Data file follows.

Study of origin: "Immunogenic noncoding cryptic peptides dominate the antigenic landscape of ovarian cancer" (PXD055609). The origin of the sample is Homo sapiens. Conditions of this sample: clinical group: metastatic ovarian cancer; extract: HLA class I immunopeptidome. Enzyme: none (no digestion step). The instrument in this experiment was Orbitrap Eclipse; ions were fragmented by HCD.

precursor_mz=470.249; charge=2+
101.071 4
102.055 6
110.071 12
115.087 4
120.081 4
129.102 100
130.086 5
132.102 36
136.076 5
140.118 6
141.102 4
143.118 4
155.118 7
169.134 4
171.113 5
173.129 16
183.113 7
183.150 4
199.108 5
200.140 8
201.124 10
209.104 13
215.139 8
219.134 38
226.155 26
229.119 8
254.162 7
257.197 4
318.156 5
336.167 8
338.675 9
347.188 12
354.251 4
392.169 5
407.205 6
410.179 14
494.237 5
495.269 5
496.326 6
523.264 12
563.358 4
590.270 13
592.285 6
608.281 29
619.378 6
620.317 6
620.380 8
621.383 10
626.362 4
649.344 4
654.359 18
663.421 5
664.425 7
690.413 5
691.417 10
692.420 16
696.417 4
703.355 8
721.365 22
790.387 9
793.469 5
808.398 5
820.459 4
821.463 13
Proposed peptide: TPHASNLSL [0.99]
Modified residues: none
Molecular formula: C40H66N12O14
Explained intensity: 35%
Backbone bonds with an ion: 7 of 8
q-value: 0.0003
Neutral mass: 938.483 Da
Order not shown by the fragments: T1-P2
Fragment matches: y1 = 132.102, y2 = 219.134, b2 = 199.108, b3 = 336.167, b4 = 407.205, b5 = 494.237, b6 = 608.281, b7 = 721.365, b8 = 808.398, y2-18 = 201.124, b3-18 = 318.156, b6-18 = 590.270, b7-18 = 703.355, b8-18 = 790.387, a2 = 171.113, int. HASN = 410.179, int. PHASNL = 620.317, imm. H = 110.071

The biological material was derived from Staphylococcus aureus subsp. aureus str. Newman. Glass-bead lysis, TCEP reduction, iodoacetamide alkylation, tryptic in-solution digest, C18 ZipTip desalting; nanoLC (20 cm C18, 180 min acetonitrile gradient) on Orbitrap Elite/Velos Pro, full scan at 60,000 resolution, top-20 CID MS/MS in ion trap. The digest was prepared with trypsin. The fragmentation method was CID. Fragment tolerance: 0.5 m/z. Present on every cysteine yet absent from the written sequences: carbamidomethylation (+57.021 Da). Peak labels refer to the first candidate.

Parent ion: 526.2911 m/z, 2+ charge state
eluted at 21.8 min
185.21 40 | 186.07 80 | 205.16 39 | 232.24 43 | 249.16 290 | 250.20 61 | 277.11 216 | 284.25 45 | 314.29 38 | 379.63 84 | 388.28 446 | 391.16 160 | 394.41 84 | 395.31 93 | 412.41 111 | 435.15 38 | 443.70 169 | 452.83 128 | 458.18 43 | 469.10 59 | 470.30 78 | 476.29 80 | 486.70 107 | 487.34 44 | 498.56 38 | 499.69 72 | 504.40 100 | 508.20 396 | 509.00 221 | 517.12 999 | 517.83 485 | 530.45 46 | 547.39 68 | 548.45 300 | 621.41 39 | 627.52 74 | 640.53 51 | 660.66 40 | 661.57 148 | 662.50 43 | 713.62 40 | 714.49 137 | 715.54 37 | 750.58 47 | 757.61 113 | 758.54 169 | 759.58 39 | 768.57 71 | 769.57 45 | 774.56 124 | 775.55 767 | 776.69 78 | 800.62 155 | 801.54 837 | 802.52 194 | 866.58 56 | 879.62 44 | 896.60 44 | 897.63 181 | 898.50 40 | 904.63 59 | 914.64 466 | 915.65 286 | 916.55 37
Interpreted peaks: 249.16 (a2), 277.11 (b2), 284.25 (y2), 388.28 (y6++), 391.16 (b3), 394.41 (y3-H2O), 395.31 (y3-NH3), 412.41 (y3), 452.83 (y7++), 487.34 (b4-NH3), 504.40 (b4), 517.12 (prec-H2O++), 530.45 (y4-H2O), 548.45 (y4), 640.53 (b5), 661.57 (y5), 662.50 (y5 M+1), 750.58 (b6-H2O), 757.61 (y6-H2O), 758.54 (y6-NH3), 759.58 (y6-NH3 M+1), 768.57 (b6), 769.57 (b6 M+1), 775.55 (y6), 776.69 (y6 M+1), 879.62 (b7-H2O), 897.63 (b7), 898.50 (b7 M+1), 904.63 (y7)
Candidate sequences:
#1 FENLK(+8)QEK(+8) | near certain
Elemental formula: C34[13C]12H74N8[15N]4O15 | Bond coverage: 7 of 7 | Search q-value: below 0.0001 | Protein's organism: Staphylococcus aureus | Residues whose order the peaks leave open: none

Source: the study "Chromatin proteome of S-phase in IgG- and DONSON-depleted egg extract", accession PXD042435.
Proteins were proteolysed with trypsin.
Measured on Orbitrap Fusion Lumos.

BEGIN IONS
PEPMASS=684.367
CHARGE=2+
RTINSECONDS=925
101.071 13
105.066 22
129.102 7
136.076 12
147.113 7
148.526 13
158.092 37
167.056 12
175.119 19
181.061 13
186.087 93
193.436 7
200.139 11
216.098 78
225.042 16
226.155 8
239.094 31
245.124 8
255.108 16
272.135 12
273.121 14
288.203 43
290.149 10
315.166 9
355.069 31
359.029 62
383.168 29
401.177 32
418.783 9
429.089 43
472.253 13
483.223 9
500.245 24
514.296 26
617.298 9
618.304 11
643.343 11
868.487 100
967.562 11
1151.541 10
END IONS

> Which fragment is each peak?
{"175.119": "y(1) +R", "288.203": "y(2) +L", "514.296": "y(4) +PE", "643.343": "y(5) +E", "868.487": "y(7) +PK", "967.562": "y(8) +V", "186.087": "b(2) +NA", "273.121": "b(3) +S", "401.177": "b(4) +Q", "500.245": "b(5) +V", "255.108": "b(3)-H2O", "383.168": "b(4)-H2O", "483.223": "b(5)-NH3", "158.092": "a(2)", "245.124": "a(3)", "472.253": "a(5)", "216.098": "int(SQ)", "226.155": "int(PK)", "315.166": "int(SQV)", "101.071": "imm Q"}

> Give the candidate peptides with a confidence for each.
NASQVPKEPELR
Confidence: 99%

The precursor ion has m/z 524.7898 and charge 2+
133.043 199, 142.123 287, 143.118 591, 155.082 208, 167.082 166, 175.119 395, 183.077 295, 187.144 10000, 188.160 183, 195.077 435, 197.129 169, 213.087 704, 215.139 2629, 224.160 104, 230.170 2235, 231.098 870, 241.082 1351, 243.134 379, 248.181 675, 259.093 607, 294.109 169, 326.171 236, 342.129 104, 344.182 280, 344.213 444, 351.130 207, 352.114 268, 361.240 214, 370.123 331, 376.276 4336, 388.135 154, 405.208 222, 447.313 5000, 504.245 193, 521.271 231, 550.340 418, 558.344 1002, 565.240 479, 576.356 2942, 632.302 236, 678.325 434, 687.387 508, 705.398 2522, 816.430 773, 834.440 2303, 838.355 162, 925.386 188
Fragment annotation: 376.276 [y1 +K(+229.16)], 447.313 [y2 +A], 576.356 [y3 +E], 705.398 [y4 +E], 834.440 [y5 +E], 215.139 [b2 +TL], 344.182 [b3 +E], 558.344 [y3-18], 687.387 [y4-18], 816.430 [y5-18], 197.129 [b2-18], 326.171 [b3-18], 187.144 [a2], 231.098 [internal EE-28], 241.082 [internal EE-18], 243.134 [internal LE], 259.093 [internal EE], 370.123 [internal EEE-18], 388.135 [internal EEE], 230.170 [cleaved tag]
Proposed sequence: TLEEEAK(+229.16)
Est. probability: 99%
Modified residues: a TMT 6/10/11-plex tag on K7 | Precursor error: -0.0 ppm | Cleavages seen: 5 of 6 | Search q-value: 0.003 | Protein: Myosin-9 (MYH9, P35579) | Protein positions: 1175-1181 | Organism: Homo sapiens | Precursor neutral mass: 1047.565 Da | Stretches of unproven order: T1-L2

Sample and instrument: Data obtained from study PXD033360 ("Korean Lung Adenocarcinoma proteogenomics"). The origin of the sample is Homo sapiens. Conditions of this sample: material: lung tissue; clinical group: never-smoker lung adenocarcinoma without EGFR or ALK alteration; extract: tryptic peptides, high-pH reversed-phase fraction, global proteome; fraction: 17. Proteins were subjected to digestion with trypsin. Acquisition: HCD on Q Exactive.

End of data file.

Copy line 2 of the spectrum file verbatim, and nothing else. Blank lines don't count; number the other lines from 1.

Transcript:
precursor_mz=470.249; charge=2+